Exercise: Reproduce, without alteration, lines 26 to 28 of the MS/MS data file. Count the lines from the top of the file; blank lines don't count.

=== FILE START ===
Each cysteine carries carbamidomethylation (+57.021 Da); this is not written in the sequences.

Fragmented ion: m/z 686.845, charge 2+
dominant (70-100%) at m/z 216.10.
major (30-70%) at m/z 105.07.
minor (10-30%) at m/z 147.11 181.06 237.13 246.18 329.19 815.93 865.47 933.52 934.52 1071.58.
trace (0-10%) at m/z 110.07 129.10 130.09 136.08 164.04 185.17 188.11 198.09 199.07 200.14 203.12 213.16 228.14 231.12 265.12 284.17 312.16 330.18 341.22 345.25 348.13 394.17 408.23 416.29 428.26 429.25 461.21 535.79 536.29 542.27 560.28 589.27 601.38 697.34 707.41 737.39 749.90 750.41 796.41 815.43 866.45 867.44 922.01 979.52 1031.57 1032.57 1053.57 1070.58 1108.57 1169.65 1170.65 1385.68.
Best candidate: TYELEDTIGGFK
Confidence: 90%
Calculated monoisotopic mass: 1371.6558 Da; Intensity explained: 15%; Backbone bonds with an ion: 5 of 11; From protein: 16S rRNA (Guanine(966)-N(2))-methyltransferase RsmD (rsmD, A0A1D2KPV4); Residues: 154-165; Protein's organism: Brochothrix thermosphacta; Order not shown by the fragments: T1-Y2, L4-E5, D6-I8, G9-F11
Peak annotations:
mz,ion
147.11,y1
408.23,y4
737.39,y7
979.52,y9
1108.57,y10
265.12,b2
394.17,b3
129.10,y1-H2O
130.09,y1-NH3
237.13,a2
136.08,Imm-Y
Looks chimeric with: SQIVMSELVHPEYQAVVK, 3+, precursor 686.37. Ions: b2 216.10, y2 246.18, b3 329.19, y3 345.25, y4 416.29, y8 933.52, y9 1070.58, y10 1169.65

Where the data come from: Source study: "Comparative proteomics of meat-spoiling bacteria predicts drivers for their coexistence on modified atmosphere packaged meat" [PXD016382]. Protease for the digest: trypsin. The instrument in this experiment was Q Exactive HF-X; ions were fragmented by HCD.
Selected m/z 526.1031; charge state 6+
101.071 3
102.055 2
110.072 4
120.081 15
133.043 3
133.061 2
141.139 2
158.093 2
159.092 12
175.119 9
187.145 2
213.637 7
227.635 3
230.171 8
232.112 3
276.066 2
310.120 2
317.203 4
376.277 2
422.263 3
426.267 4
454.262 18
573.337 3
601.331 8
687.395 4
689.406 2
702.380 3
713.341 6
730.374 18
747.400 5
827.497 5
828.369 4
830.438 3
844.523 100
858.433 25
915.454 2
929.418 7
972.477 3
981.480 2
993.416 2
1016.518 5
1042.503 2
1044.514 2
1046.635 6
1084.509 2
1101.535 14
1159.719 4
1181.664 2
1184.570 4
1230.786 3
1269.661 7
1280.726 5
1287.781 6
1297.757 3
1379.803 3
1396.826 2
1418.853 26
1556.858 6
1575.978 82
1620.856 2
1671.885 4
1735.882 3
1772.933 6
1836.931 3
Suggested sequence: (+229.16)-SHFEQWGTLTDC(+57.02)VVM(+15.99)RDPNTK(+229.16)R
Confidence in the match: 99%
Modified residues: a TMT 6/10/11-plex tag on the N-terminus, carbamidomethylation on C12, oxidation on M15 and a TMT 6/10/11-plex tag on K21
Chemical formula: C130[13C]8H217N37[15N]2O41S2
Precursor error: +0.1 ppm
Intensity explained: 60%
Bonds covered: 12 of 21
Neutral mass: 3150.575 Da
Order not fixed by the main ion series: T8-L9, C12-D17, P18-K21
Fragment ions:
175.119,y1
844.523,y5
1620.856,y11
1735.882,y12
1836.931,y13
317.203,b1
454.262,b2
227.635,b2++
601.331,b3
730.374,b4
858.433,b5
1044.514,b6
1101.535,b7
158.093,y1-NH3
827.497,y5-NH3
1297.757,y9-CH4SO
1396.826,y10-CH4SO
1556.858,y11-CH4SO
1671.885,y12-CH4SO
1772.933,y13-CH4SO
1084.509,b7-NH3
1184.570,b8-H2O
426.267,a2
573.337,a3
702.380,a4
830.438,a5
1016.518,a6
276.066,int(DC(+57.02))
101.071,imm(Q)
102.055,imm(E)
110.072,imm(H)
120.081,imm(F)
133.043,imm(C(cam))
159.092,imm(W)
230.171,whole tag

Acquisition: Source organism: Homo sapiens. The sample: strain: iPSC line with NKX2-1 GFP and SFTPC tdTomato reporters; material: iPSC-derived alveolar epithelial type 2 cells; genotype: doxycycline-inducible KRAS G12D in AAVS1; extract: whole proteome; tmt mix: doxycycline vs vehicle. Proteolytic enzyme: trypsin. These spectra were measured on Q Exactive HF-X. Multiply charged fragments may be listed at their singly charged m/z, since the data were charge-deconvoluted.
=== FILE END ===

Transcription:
101.071 3
102.055 2
110.072 4